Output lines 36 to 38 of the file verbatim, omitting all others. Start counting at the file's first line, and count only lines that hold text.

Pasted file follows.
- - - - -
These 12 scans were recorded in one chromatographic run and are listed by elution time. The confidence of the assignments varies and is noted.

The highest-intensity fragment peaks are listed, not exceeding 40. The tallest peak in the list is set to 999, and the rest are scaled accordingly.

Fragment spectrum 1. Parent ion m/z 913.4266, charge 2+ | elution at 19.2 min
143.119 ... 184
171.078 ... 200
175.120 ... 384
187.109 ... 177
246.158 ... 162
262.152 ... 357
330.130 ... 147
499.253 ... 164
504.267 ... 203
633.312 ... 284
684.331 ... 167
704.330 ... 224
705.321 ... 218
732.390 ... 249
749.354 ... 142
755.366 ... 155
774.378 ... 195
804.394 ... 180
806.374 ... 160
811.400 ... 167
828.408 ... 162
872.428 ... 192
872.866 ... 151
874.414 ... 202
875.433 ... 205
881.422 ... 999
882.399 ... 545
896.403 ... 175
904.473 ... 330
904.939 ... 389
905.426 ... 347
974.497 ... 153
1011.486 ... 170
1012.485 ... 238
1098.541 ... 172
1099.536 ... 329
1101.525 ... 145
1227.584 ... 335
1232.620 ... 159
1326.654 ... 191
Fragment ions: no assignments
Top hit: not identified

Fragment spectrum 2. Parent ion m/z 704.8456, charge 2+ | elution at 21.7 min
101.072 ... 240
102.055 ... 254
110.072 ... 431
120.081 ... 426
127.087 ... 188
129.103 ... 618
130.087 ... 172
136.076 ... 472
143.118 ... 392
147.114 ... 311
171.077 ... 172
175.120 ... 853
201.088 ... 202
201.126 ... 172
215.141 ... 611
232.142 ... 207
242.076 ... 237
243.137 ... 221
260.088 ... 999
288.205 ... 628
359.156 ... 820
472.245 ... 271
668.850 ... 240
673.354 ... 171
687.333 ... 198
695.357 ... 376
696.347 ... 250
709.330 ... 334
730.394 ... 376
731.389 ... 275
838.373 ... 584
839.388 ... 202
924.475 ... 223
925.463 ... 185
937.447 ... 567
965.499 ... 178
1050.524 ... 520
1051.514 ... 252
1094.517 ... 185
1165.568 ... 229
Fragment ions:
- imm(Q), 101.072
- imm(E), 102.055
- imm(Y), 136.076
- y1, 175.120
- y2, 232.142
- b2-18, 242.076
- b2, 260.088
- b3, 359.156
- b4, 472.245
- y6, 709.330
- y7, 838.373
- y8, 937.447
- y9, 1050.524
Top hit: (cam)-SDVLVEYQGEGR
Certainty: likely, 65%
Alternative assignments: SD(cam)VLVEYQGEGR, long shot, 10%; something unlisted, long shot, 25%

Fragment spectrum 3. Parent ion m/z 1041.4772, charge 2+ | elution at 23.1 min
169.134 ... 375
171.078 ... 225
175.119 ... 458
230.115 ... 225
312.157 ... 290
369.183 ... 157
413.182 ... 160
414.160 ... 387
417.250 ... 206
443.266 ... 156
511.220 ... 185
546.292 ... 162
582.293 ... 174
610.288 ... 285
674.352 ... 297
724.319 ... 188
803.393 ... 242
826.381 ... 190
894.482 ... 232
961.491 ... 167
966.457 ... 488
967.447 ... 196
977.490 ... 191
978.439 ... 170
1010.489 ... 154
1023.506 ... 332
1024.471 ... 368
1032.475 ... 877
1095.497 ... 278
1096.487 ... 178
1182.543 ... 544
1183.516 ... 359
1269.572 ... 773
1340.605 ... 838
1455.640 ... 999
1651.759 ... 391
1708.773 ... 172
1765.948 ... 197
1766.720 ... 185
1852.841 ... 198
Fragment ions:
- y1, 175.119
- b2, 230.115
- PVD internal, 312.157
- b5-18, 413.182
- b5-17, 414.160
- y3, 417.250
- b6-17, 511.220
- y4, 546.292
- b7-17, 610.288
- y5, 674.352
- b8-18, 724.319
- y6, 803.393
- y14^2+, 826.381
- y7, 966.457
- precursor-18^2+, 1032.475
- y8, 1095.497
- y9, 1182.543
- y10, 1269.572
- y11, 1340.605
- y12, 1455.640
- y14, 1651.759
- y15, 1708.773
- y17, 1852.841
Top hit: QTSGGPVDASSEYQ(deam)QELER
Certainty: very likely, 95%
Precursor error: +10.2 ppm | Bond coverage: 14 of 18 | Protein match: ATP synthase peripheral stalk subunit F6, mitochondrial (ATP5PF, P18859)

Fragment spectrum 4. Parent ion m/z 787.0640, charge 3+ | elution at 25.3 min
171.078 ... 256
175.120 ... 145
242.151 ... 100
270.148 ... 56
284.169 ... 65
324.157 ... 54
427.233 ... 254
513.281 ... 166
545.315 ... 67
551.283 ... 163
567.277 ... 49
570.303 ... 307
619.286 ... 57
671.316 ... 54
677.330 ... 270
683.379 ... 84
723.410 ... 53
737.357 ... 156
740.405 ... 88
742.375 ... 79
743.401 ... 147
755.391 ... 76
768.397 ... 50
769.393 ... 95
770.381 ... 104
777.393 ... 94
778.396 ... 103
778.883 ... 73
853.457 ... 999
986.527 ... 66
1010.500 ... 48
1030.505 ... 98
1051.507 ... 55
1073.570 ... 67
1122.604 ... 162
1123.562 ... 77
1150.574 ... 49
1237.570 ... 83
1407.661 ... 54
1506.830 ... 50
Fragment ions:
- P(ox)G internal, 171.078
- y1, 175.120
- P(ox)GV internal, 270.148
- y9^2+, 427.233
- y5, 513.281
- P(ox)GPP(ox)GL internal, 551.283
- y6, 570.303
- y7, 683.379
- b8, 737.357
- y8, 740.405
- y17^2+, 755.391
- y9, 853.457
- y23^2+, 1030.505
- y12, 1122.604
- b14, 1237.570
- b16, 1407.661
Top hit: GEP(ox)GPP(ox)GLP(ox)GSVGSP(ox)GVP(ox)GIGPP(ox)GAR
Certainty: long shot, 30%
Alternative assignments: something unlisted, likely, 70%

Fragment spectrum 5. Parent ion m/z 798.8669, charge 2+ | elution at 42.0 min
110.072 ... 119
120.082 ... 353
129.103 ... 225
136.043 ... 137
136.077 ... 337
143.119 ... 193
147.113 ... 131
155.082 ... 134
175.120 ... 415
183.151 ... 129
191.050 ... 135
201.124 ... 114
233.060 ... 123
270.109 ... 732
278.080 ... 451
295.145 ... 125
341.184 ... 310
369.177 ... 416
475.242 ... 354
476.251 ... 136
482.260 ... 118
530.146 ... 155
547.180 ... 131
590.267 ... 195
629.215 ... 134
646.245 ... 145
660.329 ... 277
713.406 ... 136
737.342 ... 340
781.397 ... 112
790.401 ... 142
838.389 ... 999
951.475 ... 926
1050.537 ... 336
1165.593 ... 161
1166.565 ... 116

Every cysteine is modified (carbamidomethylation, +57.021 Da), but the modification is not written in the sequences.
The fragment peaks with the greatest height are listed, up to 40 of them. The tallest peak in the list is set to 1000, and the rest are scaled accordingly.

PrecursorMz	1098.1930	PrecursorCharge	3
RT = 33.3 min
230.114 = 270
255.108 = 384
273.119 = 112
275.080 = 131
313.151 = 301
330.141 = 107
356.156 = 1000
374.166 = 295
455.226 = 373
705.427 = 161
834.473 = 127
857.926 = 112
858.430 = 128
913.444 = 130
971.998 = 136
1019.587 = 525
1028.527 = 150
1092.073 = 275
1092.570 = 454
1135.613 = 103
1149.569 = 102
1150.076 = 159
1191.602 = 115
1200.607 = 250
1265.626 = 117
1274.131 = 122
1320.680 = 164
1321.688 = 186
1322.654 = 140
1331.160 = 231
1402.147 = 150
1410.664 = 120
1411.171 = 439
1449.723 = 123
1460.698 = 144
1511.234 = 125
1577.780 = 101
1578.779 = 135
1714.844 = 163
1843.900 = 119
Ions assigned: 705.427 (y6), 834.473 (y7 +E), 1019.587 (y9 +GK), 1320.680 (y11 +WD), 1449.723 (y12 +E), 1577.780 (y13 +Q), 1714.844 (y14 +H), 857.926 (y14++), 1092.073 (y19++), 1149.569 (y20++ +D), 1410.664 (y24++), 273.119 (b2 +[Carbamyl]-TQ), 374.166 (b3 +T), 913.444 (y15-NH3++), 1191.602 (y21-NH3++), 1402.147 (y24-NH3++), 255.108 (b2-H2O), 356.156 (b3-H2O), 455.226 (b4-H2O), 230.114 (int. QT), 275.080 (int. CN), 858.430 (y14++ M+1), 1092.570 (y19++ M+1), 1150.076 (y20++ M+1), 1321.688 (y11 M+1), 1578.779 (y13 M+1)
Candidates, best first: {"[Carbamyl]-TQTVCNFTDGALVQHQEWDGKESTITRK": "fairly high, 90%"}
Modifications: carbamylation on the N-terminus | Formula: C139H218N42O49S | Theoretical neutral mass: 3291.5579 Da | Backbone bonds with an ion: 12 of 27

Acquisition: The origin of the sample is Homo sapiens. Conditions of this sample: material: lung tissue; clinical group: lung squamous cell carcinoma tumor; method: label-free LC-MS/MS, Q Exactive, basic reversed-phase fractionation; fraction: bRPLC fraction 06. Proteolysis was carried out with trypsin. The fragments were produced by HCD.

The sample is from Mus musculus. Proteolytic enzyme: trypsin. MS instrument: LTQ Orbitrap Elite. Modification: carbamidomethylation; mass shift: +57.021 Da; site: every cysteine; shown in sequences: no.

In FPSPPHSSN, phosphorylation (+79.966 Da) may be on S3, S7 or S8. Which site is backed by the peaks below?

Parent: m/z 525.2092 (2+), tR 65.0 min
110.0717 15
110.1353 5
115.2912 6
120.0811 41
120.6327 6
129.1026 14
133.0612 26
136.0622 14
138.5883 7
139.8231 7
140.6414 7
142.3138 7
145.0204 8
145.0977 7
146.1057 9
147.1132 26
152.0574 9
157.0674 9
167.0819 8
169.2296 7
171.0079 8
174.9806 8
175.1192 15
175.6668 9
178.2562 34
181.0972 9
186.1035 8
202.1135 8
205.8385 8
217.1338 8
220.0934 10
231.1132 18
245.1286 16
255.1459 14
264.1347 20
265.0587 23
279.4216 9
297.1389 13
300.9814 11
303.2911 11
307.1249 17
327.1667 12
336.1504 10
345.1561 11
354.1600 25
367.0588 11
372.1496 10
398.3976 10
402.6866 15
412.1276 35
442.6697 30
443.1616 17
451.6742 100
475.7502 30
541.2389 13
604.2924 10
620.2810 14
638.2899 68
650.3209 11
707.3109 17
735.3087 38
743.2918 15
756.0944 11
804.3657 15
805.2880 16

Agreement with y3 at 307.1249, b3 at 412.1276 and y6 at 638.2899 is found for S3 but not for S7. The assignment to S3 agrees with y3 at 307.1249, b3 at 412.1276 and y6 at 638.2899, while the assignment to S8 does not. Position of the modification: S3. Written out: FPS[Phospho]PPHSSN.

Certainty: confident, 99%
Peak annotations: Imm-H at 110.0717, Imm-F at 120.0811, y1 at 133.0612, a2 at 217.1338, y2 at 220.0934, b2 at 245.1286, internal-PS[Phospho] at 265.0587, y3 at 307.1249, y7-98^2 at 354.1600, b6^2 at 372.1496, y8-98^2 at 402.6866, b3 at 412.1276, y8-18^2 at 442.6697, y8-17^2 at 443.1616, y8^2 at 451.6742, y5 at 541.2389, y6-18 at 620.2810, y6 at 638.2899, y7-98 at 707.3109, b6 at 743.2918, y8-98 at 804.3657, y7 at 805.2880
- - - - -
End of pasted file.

1011.486 ... 170
1012.485 ... 238
1098.541 ... 172